So it’s less about your platform (or the platform of others), less about culture and country – and it’s more about the context and if this has been set correctly.

Academic conferences aren’t any different!

As you’ve gotten that feedback from an academic conference, I’d take it on, take it in and apologise.

Explain that your intention is to always offer great value and to give people the opportunity to learn more – especially as we all know you can’t learn everything you need to learn at a conference or in a half an hour slot.

Go on to explain that you’re really happy to never do that again and will just come and deliver great value.

What you could do instead is to offer something for free – and this doesn’t even have to be a big deal.

You could just say something like “If you’d like the PowerPoint’s from this presentation, please hand me your business card and I’ll send them over to you”.

Or “If you’d like my eBook, where I go into this topic in more detail, then please hand me your business card and I’ll be more than happy to send you a copy”.

Using your presentation as a list building opportunity is probably the best thing you can do for academic conferences.

Don’t let negative feedback put you off selling from stage!

Finally, don’t let this bit of negative feedback turn you off selling from stage! You can set your own frame around feedback you receive.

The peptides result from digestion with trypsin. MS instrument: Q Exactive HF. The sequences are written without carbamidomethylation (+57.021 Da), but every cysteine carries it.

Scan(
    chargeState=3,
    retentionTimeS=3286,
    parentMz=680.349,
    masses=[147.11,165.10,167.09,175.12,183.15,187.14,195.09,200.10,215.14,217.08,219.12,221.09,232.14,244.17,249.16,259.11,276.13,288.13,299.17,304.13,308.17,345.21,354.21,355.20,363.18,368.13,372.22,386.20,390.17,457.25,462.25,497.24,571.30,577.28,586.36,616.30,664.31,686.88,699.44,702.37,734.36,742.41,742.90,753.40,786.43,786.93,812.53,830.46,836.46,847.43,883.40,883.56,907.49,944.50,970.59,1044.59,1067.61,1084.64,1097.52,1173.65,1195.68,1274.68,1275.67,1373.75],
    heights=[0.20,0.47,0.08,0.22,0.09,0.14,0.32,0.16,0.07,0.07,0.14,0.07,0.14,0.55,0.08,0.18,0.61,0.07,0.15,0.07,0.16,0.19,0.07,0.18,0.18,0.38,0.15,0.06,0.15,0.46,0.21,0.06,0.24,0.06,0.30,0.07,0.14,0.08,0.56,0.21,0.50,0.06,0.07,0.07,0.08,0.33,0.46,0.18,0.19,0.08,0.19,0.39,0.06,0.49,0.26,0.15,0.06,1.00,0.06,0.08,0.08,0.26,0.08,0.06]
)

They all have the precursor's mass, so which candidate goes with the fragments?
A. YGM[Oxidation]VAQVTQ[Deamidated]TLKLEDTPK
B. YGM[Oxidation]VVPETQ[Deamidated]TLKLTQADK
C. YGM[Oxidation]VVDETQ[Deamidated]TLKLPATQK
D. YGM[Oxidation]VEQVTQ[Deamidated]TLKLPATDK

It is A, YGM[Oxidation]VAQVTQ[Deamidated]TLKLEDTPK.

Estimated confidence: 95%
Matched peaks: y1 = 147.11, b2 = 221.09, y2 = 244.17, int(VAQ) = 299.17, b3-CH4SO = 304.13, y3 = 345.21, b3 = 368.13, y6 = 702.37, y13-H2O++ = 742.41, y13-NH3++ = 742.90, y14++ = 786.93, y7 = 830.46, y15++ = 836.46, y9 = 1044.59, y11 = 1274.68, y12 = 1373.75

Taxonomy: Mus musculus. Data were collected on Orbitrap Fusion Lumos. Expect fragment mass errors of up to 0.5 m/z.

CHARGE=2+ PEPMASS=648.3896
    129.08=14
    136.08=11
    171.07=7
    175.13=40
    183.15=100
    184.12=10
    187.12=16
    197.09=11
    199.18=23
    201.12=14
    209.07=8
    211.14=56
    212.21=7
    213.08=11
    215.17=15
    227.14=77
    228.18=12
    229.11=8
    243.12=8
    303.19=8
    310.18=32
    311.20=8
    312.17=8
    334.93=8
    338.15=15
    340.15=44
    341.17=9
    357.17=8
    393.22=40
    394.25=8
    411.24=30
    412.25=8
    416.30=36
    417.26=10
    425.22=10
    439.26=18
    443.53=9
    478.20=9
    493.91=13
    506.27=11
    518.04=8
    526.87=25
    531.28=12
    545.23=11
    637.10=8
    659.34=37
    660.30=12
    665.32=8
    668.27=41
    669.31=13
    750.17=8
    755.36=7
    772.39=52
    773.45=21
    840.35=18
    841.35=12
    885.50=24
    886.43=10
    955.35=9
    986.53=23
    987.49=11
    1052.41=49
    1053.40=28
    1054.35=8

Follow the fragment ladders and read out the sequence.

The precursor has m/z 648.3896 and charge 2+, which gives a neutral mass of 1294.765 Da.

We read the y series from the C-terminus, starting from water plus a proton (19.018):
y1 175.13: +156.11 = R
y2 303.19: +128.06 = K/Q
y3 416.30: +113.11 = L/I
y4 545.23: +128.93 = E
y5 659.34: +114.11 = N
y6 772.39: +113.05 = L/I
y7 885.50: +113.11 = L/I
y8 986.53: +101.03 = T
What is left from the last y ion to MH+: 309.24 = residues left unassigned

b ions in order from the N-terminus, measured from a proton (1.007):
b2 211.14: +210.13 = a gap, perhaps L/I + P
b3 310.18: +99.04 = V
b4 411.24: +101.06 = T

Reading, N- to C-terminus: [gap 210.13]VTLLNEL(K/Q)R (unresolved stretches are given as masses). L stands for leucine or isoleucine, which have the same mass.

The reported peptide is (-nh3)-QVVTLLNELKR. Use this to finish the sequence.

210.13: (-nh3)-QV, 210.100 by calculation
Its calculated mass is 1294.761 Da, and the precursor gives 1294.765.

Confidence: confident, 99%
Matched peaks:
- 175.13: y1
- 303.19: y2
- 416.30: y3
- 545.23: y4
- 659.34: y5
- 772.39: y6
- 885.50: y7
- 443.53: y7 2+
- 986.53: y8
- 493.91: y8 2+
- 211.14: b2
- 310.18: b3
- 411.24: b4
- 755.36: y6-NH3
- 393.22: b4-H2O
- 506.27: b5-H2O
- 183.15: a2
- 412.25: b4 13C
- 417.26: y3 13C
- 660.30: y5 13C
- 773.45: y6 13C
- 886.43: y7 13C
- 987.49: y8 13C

Also, don’t let the conversation around selling from stage ‘not working in your country’ hold you back – it’s not about scaling everything back! Look at the context you’re in and ask yourself “What is the most appropriate next step for this audience?”

And, if no one else is selling and the promoters don’t want you to sell – then don’t!

Have you received negative feedback around selling from stage Do you have limiting beliefs around whether selling from stage is ok in your country? Are the opinions of others stopping you from growing your speaking business? Tell me what you think in the comments area below. 

3 Responses to “Is Selling From Stage Still Acceptable In 2014?”

  1. Grwat post Joanna particularly being polite in terms of apologising and changing ones limiting beliefs. Once we think we are limited one way or another, we are because what we think about we bring about.

  2. I too have heard it said that selling from stage is not well received now. And I too have had negative feedback occasionally, none more so than when I actually did an offer to pay me what they thought the product was worth AFTER they had attended an event. ( I decided I was too generous and won’t be doing that again as only 4 people out of 25 took it up – they all paid me at least 2/3 of the full price of £197)
    Just last week I spoke to an audience of 46 people, did an offer priced at £197 and 23 people took me up on it.
    I think selling of stage still works in 2014.
    Of course I did have a great teacher!

  3. I’m experiencing this dilemma right now (which is why I found your article a year late!)
    I have been asked to speak about “selling from stage” at a conference that doesn’t allow selling from stage. So they have asked me to demonstrate it with an offer that is no longer available. To me that is a no-win situation. If I do it well I will be creating a desire for something that they can’t get (irresponsible) and they may go looking for elsewhere (detrimental) and if I do it badly I won’t be giving them a good example to follow and not filling my brief.
    What would you do in that situation?
    Looking forward to seeing you back in action this weekend.